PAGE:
If you are to gain approval for investment in a new IT-supported process, something which, in your opinion as HR manager, is beneficial, then it is essential that other decision makers also understand its purpose. It is only when you really feel the pain and a burning need that you really seek to do something. It is the same with members of a management team when they are to make a decision about your proposal. You will obtain support if there is agreement on which business-related issues exist, and by substantiating how your proposal really will result in a solution.
Below is a sample of typical issues related to the performance management process, and the possible reasons for these. Many of these are probably relevant to your organisation and can be used to demonstrate and increase the value of your proposal.
1. Typical issues
1.1 Related to productivity
Low motivation/poor commitment – a lack of job satisfaction results in a reduction in enthusiasm, and the motivation to give that little bit extra is absent.
People working with the ‘wrong’ tasks at work – even though you do the best you can and work hard, it is critical that you focus on what produces the best results for the organisation as a whole.
Skills shrinkage – development needs are not maintained adequately over time.
Losing talented employees – which involves continuous investments of time and money in employing replacements.
Absence due to sickness – the time employees are absent as a result of low job satisfaction is an expense that does not deliver any value to the business.
Poor reputation in the employment market – makes it difficult and expensive to hire new staff.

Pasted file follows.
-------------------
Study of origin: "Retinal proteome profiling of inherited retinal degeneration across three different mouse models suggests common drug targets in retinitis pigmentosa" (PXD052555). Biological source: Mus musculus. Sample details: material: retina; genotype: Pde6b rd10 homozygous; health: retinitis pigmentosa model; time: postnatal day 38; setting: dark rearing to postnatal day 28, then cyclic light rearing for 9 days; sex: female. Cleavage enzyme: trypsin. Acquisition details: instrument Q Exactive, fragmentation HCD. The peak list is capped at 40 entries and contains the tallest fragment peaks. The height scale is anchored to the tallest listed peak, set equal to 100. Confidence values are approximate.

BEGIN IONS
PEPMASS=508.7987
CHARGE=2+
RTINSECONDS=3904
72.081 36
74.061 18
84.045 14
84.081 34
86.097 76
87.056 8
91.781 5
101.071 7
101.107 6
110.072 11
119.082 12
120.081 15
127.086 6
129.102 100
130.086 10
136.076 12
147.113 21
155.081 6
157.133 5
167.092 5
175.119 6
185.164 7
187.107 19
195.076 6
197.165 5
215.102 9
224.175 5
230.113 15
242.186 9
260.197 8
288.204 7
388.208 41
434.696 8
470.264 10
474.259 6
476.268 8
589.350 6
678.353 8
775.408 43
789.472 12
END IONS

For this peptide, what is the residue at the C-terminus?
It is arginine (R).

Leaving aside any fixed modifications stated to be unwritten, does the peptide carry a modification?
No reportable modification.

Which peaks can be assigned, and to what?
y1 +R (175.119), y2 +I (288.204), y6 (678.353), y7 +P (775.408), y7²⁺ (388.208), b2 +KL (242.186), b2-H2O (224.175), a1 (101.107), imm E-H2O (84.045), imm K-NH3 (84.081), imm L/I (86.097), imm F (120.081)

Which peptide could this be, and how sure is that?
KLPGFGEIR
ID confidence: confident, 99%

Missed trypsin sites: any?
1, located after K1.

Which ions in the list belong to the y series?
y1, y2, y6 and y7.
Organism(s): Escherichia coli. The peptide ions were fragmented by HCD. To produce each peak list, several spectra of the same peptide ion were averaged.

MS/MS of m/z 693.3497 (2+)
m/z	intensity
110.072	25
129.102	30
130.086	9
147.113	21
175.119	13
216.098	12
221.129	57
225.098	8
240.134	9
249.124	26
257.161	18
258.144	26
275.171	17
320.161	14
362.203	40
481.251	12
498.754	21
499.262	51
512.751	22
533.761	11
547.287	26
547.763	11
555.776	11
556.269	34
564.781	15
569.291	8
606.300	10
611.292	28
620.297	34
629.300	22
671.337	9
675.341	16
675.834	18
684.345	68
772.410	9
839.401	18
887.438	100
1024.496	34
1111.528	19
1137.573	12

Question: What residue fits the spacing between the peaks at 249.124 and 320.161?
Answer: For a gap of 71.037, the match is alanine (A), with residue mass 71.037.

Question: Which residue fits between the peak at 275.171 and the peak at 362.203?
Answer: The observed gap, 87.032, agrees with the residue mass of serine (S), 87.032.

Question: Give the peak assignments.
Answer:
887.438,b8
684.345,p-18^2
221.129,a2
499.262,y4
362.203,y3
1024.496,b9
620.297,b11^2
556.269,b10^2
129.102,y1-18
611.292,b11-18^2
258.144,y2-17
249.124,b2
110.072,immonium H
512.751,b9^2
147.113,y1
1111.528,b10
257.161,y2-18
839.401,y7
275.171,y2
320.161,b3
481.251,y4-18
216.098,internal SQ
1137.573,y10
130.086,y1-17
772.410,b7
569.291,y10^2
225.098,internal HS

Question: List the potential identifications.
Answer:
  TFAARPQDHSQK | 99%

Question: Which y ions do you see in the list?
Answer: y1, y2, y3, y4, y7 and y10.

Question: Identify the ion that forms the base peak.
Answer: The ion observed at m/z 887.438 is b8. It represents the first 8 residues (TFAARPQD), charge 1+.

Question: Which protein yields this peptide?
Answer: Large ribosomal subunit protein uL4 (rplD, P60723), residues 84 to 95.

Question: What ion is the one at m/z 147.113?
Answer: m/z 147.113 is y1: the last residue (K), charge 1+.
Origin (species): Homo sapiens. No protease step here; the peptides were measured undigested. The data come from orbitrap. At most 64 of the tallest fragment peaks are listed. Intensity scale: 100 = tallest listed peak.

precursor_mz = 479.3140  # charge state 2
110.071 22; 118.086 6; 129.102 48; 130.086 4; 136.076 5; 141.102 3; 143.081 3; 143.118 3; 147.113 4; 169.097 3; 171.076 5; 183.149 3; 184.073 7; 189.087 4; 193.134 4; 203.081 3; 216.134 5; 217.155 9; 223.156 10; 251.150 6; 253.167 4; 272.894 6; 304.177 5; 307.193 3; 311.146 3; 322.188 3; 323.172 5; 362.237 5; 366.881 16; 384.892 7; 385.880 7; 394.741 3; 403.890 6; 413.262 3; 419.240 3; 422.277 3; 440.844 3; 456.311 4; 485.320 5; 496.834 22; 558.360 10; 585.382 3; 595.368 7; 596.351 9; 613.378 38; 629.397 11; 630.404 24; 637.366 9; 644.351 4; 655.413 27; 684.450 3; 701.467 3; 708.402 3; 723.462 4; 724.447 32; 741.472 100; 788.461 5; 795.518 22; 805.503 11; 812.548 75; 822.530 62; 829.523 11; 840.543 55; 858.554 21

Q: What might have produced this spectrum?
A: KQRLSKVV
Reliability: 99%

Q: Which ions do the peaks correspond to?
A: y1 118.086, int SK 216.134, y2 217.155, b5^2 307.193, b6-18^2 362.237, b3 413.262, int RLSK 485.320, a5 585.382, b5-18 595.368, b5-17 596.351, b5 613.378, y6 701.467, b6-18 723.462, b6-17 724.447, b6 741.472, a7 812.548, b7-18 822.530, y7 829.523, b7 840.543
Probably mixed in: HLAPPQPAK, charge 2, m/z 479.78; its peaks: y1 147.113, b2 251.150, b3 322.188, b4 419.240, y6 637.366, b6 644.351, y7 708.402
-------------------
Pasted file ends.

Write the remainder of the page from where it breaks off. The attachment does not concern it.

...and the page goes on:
Improper use of training funds – the training budget is exhausted without initiatives being targeted to needs.
Improper bonus payments – tend to occur if the criteria are vague and there is disagreement about whether the employee is actually eligible.
Time wasting – manual, paper-based procedures require effort that can be better utilised elsewhere.
2.1 Poor focus on objectives, poor quality of targets, and poor performance culture
The specific clarification of objectives in the dialogue between manager and employee is lacking. Any goals that may exist are vague, qualitative, and difficult to report progress on and evaluate. Therefore, it is uncertain whether individual employees are working with the ‘correct’ objectives and tasks. It is also impossible for the employee to know if he/she is succeeding or not. Motivation and enthusiasm can disappear. And how should the manager perform evaluations which in turn form the basis for other processes, such as salaries/bonuses and talent programmes? Bias based on appearance is probably more decisive than performance.
2.2 Unclear correlation between the objectives of the employee and the objectives of the business
It may be that the objectives that individuals are working towards are, when dealt with individually, clear and unambiguous. The problem is that any correlation to the objectives of the manager is absent or unclear. Therefore, uncertainty arises about whether the objectives that the individual is working towards are in the interests of everyone, and whether daily priorities are in fact correct. Each employee is following their own course. The individual does not see the correlation between their own objectives/role, and the goals of the business.
2.3 Performance appraisals are perceived to have little value